Fuel cells may be schematically classified under different categories, characterized by the type of electrolyte separating the anode and cathode compartments and consequently by the operating temperature range. This classification directly reflects on the type of use proposed or expected for these systems. In particular, fuel cells operating at high temperature, that is above 200° C., are becoming an alternative source of electric energy in large size power stations, also due to the interesting possibilities of co-generation allowed by the high thermal level. On the other hand, the most interesting type of fuel cell in the field of small range power generation, both for stationary and mobile applications (for example transportation) relies on electrolytes consisting of polymeric ion exchange membranes, the use of which at temperatures above 100° C. is conventionally prevented by the need to keep a high internal hydration. Their high current and power density as well as the rapidity in starting-up and achieving full load operation, make the membrane fuel cell much more competitive than any other solution for said applications. However, the limitation of the thermal level permitted by the ion exchange membranes is a severe shortcoming to their commercialization, mainly due to the lack of flexibility of the fuel which can be directly fed to the membrane fuel cell at temperatures below 100° C. In fact, the availability of pure hydrogen is limited to a niche of applications wherein this fuel is present as a by-product, as in the case of chlor-alkali electrolysis plants. The present and future market scenario, at least in the medium time, for a large scale commercialization of said system, foresees the use of fuels available at an existing distribution network and easily transportable, such as liquid fuels. The most promising alternatives to pure hydrogen comprise the light alcohols (methanol, ethanol), or the hydrogen-containing gas mixtures coming from steam reforming or partial oxidation of readily available materials, such as natural gas, liquid hydrocarbons (gasoline, gas oil etc.) and the same light alcohols in the case where the direct feed to the fuel cell is not sufficiently effective. However, none of these alternative fuels is reasonably compatible with the present technology of the ion exchange membrane fuel cells operating at low temperature. The light alcohols are negatively affected by insurmountable problems. In fact, on the one hand, their oxidation kinetics at low temperature is dramatically slow, so that the conventional combustion processes have a better efficiency, even if the electrodes of the fuel cell comprise sophisticated catalysts based on noble metals; on the other hand, the high permeability of commercially available membranes causes a loss of alcohol toward the cathode with the overall result of a decrease of the cell voltage with the consequent further loss of electric efficiency. In the case of hydrogen coming from processing of natural gas, alcohols or fossil fuels, a well known problem is the unavoidable presence of carbon monoxide, which, when higher than 10 ppm, can remarkably penalize the performance of the anodic catalysts at the present operating temperatures. Both the problems connected with the oxidation kinetics of alcohols on noble metals, and the poisoning of the latter by traces of carbon monoxide, may be virtually eliminated increasing the operating temperature above 130° C. Commercial membranes suitable for industrial applications consist of perfluorocarbosulphonic acids (e.g. Nafion® membranes commercialized by Du Pont, U.S.A), which cannot be operated at medium temperature for two different reasons; a first temperature threshold, 100° C., cannot be trespassed due to the difficulty in maintaining the water management of the system, especially when operating with gaseous reactants at low pressure (a condition imposed by most practical applications to maximize the overall efficiency of the system). A second thermal limit, around 130° C., corresponds to the beginning of the transition phase phenomena for most of the perfluorocarbosulphonic acids; above this temperature, crystalline phases begin to segregate inside the polymer giving rise to non homogeneity that affects the electric conductivity and mechanical stability. The non-homogeneous current distribution, under these conditions, causes thermal hot spots which irreversibly damage the polymer.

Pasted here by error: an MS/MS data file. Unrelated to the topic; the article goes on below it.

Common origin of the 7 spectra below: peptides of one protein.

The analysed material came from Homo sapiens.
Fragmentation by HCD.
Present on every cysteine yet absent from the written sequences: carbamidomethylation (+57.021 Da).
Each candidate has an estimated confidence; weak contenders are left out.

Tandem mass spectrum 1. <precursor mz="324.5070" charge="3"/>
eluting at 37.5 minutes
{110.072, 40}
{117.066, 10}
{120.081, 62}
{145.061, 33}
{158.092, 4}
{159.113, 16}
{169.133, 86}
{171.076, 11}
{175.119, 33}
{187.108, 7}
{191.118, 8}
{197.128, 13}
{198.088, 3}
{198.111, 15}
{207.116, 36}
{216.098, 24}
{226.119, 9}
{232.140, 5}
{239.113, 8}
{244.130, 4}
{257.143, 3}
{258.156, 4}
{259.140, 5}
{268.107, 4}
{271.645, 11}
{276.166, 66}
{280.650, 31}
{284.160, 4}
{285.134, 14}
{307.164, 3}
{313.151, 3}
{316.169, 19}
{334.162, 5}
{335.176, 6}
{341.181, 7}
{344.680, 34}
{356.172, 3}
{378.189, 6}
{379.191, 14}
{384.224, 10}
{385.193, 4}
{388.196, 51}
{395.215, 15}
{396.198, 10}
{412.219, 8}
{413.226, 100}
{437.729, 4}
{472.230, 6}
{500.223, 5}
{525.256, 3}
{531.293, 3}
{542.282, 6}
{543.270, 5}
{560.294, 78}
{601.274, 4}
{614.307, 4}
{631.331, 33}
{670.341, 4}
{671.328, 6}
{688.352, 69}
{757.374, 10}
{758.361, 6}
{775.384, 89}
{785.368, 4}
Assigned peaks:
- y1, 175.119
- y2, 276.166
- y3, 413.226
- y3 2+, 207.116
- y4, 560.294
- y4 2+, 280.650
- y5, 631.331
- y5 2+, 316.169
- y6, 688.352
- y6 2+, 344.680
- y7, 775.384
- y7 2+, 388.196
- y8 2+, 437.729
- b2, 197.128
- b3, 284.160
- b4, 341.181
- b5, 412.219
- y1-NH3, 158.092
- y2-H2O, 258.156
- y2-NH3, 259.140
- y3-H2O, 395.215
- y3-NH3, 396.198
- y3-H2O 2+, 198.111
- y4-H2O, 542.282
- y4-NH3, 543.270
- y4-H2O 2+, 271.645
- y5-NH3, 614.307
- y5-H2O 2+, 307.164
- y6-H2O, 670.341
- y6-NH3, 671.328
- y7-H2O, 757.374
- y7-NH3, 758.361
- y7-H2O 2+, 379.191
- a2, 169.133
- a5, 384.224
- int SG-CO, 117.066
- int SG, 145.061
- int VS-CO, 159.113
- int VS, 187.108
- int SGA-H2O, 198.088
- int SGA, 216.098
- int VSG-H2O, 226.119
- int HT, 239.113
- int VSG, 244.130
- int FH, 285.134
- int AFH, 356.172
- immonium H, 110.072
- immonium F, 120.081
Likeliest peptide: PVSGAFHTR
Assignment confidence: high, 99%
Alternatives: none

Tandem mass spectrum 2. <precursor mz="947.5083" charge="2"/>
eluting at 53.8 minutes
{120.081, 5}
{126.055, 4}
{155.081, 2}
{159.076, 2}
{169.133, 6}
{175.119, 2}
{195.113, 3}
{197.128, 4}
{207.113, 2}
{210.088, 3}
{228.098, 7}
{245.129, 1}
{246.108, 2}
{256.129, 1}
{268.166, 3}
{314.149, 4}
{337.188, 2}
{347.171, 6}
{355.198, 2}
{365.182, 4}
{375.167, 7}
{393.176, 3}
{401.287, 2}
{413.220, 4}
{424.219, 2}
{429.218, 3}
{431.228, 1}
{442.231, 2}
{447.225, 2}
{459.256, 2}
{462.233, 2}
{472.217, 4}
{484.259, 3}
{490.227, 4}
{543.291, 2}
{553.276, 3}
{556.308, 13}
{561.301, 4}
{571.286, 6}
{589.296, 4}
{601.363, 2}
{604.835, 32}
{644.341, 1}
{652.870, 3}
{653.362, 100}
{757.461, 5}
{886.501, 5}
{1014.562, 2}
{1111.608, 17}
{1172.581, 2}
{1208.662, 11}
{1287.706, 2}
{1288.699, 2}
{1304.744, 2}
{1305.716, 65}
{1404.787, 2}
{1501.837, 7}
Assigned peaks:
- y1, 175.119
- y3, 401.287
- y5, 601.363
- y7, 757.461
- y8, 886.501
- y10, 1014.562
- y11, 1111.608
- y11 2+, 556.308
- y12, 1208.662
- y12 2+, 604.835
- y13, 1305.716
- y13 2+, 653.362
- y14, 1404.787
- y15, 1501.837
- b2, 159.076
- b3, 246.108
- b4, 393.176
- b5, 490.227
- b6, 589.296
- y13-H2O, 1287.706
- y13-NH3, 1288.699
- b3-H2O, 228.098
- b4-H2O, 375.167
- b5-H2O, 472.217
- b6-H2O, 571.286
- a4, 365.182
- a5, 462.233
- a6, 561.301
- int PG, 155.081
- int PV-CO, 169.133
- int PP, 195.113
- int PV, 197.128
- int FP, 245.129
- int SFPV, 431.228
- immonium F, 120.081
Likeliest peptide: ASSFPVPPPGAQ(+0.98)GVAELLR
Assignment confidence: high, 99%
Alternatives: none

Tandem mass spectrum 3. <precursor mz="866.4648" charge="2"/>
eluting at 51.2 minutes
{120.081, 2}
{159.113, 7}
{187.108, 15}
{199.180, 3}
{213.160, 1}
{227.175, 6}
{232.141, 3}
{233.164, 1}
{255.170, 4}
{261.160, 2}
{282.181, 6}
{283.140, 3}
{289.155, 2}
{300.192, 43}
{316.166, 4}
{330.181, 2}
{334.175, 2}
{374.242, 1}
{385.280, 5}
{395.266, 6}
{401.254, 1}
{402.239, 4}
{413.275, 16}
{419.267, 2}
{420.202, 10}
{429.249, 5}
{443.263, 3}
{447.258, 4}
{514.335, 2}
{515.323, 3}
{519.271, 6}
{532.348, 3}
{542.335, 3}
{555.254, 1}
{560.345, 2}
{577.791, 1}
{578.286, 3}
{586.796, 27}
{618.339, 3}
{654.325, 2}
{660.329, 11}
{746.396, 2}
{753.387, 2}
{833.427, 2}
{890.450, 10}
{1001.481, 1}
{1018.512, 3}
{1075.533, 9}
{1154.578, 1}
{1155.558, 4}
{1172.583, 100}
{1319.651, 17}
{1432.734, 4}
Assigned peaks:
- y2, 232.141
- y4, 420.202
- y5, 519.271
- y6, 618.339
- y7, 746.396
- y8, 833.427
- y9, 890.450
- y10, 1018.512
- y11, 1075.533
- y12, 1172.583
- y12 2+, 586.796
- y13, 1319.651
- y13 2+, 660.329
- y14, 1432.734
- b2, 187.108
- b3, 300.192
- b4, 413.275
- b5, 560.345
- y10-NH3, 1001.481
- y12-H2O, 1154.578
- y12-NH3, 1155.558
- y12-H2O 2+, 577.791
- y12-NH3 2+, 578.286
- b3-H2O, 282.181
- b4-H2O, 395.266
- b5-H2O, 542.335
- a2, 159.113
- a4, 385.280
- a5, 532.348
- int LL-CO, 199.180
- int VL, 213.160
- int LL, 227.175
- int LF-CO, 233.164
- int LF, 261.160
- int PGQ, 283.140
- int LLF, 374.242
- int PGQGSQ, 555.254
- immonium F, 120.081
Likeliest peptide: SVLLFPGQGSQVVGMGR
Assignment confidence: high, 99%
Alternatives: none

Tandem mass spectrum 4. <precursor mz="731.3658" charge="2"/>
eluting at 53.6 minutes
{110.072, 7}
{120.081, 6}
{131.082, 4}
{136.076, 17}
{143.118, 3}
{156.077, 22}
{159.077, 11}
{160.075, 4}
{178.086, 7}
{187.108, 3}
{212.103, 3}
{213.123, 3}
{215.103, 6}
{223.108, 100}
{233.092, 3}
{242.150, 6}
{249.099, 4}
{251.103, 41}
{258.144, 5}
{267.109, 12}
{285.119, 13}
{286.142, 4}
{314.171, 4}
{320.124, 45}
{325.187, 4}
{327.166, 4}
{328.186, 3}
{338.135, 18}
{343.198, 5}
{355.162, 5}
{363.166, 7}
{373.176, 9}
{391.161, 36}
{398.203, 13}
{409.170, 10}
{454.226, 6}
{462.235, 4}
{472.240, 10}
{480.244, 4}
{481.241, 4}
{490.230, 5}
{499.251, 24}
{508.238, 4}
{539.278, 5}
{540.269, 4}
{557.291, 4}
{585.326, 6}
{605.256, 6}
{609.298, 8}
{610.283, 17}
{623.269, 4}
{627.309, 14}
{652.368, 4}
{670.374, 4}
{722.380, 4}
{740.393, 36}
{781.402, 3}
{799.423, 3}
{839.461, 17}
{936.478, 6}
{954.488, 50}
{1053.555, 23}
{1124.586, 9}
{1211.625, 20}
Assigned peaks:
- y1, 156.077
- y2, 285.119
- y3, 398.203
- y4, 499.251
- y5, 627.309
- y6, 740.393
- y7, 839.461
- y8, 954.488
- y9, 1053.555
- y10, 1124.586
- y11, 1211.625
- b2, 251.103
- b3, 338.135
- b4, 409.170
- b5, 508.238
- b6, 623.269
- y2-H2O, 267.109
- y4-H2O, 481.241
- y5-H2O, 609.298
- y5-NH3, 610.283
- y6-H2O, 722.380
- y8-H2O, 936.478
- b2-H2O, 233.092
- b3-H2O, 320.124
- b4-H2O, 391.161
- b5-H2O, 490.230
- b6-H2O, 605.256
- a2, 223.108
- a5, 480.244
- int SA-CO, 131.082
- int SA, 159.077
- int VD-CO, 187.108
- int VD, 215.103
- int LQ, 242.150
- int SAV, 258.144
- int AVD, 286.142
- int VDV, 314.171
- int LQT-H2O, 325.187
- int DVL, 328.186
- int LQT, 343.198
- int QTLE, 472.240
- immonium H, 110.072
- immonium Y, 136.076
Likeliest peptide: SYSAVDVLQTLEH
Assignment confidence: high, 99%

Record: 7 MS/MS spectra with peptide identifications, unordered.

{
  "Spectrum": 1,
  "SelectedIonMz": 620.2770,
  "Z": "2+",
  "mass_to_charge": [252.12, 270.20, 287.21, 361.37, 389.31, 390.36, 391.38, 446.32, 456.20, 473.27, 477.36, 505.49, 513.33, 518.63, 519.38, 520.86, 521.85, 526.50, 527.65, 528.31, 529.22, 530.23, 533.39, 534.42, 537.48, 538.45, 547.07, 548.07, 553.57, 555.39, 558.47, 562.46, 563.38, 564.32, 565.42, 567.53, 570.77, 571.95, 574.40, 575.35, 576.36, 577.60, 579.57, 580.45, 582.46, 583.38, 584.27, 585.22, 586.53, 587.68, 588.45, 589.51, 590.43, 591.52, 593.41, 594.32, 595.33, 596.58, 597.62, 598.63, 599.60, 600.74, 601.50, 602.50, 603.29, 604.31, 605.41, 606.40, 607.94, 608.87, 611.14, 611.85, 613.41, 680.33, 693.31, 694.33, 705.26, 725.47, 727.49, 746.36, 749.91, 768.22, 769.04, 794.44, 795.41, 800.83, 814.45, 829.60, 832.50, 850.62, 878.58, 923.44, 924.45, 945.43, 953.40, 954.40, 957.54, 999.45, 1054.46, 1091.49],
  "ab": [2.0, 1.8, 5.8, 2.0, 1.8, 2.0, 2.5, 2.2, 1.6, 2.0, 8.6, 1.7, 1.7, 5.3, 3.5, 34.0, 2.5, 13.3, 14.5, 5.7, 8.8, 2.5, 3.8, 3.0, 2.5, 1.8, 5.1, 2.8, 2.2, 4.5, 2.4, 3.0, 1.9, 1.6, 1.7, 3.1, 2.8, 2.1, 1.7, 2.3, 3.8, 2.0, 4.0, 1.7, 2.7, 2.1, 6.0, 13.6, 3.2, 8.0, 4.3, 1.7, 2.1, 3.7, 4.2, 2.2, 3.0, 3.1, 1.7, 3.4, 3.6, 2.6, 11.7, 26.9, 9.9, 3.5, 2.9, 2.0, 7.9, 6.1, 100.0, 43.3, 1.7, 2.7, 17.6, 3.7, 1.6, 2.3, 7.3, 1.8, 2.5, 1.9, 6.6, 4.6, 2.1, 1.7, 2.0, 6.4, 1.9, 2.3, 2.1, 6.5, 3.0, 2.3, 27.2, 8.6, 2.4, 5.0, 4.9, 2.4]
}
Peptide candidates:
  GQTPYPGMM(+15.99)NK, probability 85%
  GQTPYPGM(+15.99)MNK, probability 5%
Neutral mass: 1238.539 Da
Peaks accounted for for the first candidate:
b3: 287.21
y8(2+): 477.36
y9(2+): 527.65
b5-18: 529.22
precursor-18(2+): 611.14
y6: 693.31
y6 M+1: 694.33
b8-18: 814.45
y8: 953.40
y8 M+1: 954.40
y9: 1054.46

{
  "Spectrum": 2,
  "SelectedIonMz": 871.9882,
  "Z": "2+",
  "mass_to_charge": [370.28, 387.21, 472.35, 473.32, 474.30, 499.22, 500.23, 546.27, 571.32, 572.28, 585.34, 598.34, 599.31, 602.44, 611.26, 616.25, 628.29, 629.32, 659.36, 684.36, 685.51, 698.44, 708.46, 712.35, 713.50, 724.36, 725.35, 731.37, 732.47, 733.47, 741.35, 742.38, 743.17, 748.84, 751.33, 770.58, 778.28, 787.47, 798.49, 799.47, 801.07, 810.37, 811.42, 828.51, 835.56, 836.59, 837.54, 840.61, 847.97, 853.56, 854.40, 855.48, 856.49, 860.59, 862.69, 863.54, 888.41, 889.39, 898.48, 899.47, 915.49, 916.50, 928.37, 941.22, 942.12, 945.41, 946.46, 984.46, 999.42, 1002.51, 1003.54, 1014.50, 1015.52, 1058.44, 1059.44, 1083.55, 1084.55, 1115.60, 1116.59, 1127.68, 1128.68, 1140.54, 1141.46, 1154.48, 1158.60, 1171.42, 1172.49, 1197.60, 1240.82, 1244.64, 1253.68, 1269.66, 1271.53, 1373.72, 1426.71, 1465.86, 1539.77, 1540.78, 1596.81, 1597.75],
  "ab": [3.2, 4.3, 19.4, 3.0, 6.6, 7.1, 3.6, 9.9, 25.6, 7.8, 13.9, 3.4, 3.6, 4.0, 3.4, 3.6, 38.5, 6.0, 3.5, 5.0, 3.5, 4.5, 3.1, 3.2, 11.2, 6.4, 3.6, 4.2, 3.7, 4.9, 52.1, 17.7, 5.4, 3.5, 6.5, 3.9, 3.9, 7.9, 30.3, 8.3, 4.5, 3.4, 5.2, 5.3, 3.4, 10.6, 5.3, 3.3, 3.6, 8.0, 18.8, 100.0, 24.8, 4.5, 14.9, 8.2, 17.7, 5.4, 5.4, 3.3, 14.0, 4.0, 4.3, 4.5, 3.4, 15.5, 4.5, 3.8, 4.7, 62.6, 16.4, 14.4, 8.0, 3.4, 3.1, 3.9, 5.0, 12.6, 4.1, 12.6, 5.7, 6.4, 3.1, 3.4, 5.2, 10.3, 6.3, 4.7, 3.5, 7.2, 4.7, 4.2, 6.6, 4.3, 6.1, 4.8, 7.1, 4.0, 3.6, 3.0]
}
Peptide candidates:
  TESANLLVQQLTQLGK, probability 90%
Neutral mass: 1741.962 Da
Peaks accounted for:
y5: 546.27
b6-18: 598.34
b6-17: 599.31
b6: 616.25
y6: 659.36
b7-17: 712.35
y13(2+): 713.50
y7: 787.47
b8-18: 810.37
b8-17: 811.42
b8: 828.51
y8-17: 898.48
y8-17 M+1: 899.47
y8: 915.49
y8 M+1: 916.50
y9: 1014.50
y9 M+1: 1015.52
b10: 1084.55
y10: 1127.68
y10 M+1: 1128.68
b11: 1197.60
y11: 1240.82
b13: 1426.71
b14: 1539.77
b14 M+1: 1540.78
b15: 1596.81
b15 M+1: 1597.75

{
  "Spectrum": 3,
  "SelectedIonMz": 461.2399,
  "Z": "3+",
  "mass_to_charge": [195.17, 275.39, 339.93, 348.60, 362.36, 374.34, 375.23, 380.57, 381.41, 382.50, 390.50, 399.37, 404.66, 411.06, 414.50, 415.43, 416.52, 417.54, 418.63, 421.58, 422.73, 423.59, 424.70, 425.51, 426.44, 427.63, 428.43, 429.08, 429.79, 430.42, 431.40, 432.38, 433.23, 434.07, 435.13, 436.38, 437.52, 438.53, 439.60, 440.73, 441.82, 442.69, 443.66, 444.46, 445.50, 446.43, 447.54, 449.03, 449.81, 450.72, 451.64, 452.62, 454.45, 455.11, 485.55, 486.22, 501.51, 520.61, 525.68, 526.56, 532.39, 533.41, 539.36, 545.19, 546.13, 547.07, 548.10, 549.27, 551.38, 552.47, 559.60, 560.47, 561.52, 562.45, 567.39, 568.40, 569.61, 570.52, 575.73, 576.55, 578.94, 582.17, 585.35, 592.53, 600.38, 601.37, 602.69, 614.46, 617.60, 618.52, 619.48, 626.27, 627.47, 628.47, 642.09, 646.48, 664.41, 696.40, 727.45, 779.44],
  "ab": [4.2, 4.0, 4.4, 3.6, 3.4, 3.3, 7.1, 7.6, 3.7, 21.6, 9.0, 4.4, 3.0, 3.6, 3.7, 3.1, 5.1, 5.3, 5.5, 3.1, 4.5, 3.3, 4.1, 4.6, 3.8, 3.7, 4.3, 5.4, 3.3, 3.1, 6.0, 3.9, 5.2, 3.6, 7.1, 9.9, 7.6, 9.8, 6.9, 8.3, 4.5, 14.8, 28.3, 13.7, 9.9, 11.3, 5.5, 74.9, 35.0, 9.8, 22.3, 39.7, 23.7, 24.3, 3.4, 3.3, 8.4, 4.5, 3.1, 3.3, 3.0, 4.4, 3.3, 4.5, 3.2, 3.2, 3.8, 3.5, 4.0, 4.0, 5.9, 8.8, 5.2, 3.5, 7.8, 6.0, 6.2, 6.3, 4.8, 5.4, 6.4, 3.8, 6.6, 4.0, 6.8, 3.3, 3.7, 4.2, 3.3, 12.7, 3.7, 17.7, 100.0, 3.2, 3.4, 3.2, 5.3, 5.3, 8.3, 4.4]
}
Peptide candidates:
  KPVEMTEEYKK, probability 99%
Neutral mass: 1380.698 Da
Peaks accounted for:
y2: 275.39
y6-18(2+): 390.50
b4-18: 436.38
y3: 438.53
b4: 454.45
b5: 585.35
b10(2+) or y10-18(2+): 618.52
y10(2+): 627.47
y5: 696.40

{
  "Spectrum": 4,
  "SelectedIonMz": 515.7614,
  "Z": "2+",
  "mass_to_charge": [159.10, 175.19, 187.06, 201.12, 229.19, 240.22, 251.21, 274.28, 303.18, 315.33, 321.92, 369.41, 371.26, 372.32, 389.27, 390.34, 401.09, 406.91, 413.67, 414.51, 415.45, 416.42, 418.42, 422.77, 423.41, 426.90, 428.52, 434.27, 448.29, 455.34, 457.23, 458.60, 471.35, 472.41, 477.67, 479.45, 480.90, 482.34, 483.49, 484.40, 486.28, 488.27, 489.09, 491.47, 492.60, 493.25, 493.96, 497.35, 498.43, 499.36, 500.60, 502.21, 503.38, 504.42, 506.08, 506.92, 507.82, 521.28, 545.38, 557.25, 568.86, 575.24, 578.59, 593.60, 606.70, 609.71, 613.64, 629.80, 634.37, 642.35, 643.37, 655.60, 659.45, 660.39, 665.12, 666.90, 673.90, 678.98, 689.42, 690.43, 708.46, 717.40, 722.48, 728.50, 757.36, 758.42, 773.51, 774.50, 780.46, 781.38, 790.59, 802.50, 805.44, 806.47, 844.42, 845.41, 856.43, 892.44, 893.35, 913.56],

An improvement of the water management of perfluorosulfonic membranes was proposed in U.S. Pat. No. 5,523,181. In the case of the fuel cells operating with hydrogen and oxygen or hydrogen and air, the dispersion of fine silica particles inside the polymers favours their water retentive properties, permitting operation of the fuel cells with a reduced water content in the gaseous reactants. In the most favourable cases, the hydration of the membrane may be maintained even without external humidification of the reactant gases, only by the water generated by the reaction. Said invention, although permitting operation above 100° C. in most industrial process conditions (e.g. feeding reactants under low pressure) does not address the problem of the transition phase of the polymers forming the ion exchange membranes, but it greatly simplifies the system around fuel cells operating at low temperatures.